The move to provide no relief to lower-tier earners was a surprising one – particularly in an election year. Inflationary and, in tough years, even below-inflationary adjustments were normally provided for these individuals, which also indirectly affects their dependents. Unlike their wealthier fellow citizens, bottom-tier taxpayers have very little financial resilience or buffers to cushion the economic blows of increased taxes, leaving them disproportionately vulnerable to the effects of budgetary decisions.

Outside the PIT net

For millions of South Africans living on the margins of society, social grants have unfortunately not been increased as much as inflation – the increases are lower than the current inflation rate of 5.3% between January 2023 and January 2024. South Africa has one of the world’s most expansive social grant systems: 47% of the population relies on a monthly grant, and the impact of lower increases is expected to place a further burden on this demographic, which is already grappling with poverty, unemployment, and socio-economic exclusion. Perhaps here one finds the most unsuspecting victim of bracket creep: an individual who previously fell below the PIT thresholds, but after an annual salary increase finds themselves unexpectedly in the company of the personal income taxpayers.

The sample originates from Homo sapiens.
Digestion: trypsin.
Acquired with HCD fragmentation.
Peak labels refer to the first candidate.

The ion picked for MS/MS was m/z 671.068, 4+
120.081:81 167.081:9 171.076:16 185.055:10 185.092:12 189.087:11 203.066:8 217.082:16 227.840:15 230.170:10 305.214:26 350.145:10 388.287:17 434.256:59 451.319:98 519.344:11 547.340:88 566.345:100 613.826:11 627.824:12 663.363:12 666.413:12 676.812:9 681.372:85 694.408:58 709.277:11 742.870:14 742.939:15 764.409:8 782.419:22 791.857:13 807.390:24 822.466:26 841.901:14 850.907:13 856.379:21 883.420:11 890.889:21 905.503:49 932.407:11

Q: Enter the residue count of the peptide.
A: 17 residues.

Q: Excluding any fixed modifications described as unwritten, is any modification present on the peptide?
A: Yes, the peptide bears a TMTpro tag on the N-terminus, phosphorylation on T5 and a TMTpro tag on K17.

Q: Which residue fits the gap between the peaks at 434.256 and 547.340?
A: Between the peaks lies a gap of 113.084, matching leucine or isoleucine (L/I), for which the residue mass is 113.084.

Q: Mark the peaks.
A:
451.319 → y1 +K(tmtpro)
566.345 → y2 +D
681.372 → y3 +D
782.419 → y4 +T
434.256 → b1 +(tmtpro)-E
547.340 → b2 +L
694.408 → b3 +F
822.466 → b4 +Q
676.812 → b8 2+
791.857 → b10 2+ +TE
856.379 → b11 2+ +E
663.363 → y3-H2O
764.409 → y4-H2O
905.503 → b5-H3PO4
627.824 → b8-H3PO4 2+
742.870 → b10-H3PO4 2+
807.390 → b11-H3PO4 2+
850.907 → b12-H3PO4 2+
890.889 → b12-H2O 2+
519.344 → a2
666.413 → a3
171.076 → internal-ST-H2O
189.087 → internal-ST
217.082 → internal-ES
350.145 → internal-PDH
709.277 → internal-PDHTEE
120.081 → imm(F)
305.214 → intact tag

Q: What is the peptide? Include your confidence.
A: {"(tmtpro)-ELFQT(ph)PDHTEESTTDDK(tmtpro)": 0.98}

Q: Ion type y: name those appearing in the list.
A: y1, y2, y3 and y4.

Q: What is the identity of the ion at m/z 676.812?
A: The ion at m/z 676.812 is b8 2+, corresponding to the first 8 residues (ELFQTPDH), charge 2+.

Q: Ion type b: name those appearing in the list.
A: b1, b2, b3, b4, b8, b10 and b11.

The R16.3 billion ($872 million) extra that will be extracted in PIT for 2024/2025, and the knock-on effects thereof – which will be R17.3 billion ($925 million) in 2025/2026 and R18.6 billion ($995 million) in 2026/2027 – seems a drop in the ocean when considering a R1.8 trillion ($96 billion) budget.

Was this increase necessary at all, especially considering that households are under immense pressure, and the country’s income tax burden is one of the highest among middle income earners in the world? Was there an alternative to taking that revenue, and instead, providing full inflationary income tax relief that would have yielded more positive results for the economy as a whole?